By Barbara Parrott McGinity, LMSW
This is one of the most frequent questions I get from people, and my response to is always “we give it to them.” Here are some examples of the many different ways we freely provide information to scam artists.
1) Endless robo calls asking you to press 1 for more information or press 2 to get off their list. The typical reaction is to press 2 to get off the list, but in reality you are confirming that this is a good phone number with someone who answers the phone and follows instructions. Your number is added to a list then sold to the actual scammer who makes a live call to someone they perceive as a potential victim.
2) Legitimate looking spam offering the ability to unsubscribe. When you click that option and put in your email address you are actually putting yourself on a list to get alot of unsolicited offers that never stop. The other trick is receiving emails that purport to be from UPS or Fed Ex, referencing a failed delivery, and you have to click “here” for more information. The bottom line is never click on any link in an email until you have verified the validity of the source.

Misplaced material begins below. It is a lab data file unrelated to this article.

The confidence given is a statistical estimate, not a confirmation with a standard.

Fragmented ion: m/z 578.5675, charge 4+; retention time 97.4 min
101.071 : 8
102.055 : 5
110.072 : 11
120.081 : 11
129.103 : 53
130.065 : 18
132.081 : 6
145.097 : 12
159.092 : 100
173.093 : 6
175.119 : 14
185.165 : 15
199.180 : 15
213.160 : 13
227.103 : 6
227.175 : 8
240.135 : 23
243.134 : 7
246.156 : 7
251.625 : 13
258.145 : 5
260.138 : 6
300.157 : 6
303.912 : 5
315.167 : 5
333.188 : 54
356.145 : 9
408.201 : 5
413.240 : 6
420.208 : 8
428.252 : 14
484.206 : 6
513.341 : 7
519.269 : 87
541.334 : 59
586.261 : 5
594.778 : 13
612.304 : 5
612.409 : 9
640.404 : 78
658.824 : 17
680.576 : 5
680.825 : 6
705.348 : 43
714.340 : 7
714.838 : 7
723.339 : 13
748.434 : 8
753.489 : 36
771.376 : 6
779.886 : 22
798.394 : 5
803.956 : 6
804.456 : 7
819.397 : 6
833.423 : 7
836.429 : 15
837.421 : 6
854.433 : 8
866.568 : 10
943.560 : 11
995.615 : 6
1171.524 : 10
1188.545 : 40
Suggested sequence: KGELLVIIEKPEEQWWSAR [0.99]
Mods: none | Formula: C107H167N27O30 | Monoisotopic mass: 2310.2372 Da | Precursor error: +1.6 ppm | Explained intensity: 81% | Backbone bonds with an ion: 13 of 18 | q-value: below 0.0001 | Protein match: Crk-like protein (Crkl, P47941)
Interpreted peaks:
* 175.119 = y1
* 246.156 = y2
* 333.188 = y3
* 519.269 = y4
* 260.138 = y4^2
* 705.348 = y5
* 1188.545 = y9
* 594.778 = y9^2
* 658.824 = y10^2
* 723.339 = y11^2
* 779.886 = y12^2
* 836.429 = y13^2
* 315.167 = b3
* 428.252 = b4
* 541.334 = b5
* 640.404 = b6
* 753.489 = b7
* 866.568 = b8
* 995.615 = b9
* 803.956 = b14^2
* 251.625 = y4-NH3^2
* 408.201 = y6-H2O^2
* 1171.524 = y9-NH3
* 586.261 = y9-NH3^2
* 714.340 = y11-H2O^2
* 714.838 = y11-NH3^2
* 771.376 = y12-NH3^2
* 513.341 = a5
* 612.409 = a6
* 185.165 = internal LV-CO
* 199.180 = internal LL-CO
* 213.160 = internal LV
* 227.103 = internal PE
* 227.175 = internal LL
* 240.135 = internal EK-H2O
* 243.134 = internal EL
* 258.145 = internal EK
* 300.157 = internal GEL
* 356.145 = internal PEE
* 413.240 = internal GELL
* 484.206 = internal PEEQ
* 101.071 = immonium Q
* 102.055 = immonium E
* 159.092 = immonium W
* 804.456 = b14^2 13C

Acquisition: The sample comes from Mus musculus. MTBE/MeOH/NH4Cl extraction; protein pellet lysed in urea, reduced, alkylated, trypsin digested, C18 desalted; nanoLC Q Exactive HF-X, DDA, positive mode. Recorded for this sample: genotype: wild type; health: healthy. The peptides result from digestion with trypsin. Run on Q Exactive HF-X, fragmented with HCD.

3) The Internet should come with a the daily warning “Use with Caution.” We surf and search for information but schemers are also searching for us. Far too often, when people are looking for specific information on issues related to insurance quotes or home equity loans and mortgages, they are asked to complete information in a pop up window to be allowed access to the information. Never put in a phone number or other personal information in a pop up window or on a website until you understand how this information will be used.
3) Using Craigslist to trick people into providing contact information. You have an item for sale and receive an email from an interested party asking if you will send your private email address for communication purposes. If you are familiar with Craigslist there is no reason not to use their encrypted service. So why are they asking for your email? They want it to put on a list to sell to spammers and scammers.
4) Then there is the old fashion way, reaching folks via mail. To find individuals vulnerable to sweepstakes scams letters are sent out promising riches for just a return of $10. The group that sends in $10 gets a letter asking for $20. Then the individuals who sent $20 are compiled into a list sold to telemarketers who then call the victims on the phone, gain their confidence, and start asking for money to get their millions.
It is important to stop and think before responding to any situation that requires you to provide any personal information. It will come back in some way you are likely to regret.